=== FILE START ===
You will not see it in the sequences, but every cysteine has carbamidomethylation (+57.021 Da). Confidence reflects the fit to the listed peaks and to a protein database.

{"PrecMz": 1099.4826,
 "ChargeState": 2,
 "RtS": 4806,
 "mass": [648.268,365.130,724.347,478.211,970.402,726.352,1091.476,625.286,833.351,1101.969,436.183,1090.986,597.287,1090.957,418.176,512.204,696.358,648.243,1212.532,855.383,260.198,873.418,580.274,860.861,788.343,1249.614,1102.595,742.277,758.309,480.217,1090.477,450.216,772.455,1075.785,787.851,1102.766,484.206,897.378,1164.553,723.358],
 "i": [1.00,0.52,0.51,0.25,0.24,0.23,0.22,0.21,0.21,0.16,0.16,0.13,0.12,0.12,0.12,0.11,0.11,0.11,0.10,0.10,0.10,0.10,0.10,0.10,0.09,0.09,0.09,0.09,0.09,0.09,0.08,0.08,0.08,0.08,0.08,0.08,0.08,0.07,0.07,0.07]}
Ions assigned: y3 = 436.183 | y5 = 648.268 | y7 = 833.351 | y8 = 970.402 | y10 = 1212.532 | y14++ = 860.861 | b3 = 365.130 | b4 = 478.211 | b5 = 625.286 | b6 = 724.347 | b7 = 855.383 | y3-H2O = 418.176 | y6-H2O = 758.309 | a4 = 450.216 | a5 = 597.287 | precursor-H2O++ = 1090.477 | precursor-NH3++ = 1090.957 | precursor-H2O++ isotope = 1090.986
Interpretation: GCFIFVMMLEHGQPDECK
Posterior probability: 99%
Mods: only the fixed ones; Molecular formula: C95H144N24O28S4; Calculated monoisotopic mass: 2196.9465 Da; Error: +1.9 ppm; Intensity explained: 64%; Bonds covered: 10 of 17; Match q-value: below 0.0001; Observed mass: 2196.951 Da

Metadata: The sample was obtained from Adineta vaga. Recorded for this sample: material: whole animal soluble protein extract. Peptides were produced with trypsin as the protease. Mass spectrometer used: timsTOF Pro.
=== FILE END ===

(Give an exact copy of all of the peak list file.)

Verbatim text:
You will not see it in the sequences, but every cysteine has carbamidomethylation (+57.021 Da). Confidence reflects the fit to the listed peaks and to a protein database.

{"PrecMz": 1099.4826,
 "ChargeState": 2,
 "RtS": 4806,
 "mass": [648.268,365.130,724.347,478.211,970.402,726.352,1091.476,625.286,833.351,1101.969,436.183,1090.986,597.287,1090.957,418.176,512.204,696.358,648.243,1212.532,855.383,260.198,873.418,580.274,860.861,788.343,1249.614,1102.595,742.277,758.309,480.217,1090.477,450.216,772.455,1075.785,787.851,1102.766,484.206,897.378,1164.553,723.358],
 "i": [1.00,0.52,0.51,0.25,0.24,0.23,0.22,0.21,0.21,0.16,0.16,0.13,0.12,0.12,0.12,0.11,0.11,0.11,0.10,0.10,0.10,0.10,0.10,0.10,0.09,0.09,0.09,0.09,0.09,0.09,0.08,0.08,0.08,0.08,0.08,0.08,0.08,0.07,0.07,0.07]}
Ions assigned: y3 = 436.183 | y5 = 648.268 | y7 = 833.351 | y8 = 970.402 | y10 = 1212.532 | y14++ = 860.861 | b3 = 365.130 | b4 = 478.211 | b5 = 625.286 | b6 = 724.347 | b7 = 855.383 | y3-H2O = 418.176 | y6-H2O = 758.309 | a4 = 450.216 | a5 = 597.287 | precursor-H2O++ = 1090.477 | precursor-NH3++ = 1090.957 | precursor-H2O++ isotope = 1090.986
Interpretation: GCFIFVMMLEHGQPDECK
Posterior probability: 99%
Mods: only the fixed ones; Molecular formula: C95H144N24O28S4; Calculated monoisotopic mass: 2196.9465 Da; Error: +1.9 ppm; Intensity explained: 64%; Bonds covered: 10 of 17; Match q-value: below 0.0001; Observed mass: 2196.951 Da

Metadata: The sample was obtained from Adineta vaga. Recorded for this sample: material: whole animal soluble protein extract. Peptides were produced with trypsin as the protease. Mass spectrometer used: timsTOF Pro.